See the Pen Visual Reference: Steps() and Other Easings, Full Rotation by Dan Wilson (@danwilson) on CodePen.


Another important reason is animating with sprites. You can have a strip of frames to animate and transform the position from translateX(0) to translate(-100%) (or use background positions, etc). If you translate a full 100% of the width, the final state will be out of view, so we again jump the end, and we can magically capture each frame.

See the Pen Visual Reference: Steps + Sprites by Dan Wilson (@danwilson) on CodePen.

This keeps us from having to do extra math to prevent the final (blank) frame from showing.

Jumping none 

Ah, yes. The new stuff.

Sometimes skipping a state really is not what we are looking for. The new option jump-none allows an animation that does not jump the start or the end. For any animation with a step count of at least two, the begining state and the ending state will be represented. The remaining steps will be distributed evenly between. Three steps will have their effective snapshots taken at 0%, 50%, and 100%.

Moving an object 

A straightforward case for this option is moving an object across a screen. We might want to move an object from point A to point B with a stepped effect. Previously with only the jumping of start or end available, there was not a straightforward way to tell the animation to show the starting and ending positions with equal frames in between. The addition of jump-none now gives us this ability.

See the Pen Visual Reference: jump-none vs linear easing by Dan Wilson (@danwilson) on CodePen.

With the old ways of steps(), you would usually still be able to achieve this, but you would need to do some extra math and make the translation technically go beyond your visual start or end state. Now it is more straightforward as you can be confident your start and end states are what you explicitly make them.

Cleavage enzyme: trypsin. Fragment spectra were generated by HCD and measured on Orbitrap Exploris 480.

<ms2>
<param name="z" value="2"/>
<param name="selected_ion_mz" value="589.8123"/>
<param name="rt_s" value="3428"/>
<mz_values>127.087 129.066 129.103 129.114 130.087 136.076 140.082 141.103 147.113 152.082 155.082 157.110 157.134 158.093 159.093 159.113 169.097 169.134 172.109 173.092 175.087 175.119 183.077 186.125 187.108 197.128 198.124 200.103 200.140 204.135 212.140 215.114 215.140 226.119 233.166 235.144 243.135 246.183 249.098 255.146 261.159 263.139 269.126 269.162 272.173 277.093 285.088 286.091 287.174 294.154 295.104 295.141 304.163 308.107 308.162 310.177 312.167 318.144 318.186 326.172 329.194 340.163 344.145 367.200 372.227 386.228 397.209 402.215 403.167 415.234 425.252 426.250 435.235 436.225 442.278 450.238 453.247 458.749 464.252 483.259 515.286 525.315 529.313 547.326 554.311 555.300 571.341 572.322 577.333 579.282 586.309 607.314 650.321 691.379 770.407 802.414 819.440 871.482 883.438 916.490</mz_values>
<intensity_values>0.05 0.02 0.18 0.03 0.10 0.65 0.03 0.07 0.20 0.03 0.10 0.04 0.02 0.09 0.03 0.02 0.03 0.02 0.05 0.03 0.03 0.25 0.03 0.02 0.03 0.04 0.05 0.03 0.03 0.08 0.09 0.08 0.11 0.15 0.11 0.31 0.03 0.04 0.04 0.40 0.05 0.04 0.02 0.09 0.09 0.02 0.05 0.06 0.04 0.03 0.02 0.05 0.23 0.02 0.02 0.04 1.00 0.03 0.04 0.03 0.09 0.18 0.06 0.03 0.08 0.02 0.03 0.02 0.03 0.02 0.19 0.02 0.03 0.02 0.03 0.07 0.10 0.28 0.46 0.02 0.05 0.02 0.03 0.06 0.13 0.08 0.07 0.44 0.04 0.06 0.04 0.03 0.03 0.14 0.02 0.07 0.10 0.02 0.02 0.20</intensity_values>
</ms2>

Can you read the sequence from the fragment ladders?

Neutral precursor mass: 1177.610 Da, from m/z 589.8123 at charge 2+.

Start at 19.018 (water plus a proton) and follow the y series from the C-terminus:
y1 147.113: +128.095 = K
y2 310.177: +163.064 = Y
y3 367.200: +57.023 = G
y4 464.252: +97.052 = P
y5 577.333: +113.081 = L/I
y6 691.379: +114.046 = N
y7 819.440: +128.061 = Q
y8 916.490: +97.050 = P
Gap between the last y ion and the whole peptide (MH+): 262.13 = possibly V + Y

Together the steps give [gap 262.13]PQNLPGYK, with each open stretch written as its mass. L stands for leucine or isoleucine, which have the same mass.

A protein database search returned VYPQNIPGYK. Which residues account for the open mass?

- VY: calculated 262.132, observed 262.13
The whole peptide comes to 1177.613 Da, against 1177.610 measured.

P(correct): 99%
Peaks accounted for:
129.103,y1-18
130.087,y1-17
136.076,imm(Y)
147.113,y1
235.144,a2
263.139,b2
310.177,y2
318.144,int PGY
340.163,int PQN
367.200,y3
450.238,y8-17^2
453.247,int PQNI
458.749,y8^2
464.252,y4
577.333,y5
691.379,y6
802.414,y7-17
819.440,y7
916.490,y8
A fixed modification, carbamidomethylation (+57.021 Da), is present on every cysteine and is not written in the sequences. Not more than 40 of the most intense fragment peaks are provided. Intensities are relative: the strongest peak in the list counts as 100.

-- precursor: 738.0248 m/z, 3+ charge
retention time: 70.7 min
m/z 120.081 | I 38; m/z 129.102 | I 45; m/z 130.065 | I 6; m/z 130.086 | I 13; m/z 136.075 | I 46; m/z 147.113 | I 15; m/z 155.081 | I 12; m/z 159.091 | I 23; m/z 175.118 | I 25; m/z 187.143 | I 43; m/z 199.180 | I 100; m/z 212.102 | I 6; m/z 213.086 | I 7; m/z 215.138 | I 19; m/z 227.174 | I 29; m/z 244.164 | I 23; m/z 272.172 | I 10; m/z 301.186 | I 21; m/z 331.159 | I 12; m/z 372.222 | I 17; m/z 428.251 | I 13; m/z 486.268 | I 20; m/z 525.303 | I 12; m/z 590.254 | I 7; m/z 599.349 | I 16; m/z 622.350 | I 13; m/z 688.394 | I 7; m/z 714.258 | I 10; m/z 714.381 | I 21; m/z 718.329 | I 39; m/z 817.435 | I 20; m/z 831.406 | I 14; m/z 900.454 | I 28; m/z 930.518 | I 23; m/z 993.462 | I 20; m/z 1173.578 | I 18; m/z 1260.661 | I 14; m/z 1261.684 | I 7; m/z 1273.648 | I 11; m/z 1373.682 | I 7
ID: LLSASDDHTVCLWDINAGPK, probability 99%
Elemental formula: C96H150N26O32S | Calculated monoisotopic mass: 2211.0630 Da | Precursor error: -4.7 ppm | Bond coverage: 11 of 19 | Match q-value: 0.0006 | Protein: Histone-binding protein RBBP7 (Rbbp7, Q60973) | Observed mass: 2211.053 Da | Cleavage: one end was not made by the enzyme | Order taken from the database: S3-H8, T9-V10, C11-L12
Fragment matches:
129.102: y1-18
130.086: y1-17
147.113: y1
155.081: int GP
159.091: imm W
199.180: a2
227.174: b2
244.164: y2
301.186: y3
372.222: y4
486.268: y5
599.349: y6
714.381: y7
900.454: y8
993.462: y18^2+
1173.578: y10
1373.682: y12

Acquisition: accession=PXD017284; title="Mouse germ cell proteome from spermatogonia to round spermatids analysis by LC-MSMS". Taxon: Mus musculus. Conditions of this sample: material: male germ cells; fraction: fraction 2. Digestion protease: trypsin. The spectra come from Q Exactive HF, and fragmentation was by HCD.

Opacity also can benefit from making sure the start and end states are always visible. Say we want to do a fade out via a stepped opacity animation from 1 to 0. With jumping start or end, either the fully opaque or the fully transparent state will never be seen. But jump-none make sure both are seen. An animation with steps(2, jump-none) will have a straight on/off animation (to create a clean strobe), and steps(4,jump-none) will give us opacities of 1, .6667, .3333 and 0.

See the Pen Visual Reference: Steps() with Opacity by Dan Wilson (@danwilson) on CodePen.

Jumping Both 

We’ve jumped starts, we’ve jumped ends, and we’ve jumped neither one, which leaves us with jumping both.

See the Pen Visual Reference: jump-both vs linear easing by Dan Wilson (@danwilson) on CodePen.

I will be interested to see the use cases for this animation. On the one hand it allows for completeness (since we are adding a none, we might as well add a both), but it also has potential as easing options might be used outside animation. The use cases for using easings in the context of gradients seem more compelling (to me, in the moment I write these words), than what jump-both provides in the context of animation.

Browser Support 

Chrome already implemented the jump-none behavior under the older frames() spec discussion, so I suspect it will not be a huge lift to move it into the new naming. Webkit and EdgeHTML do not have it in any preview versions yet. So it is time to familiarize and experiment rather than go all in without fallbacks.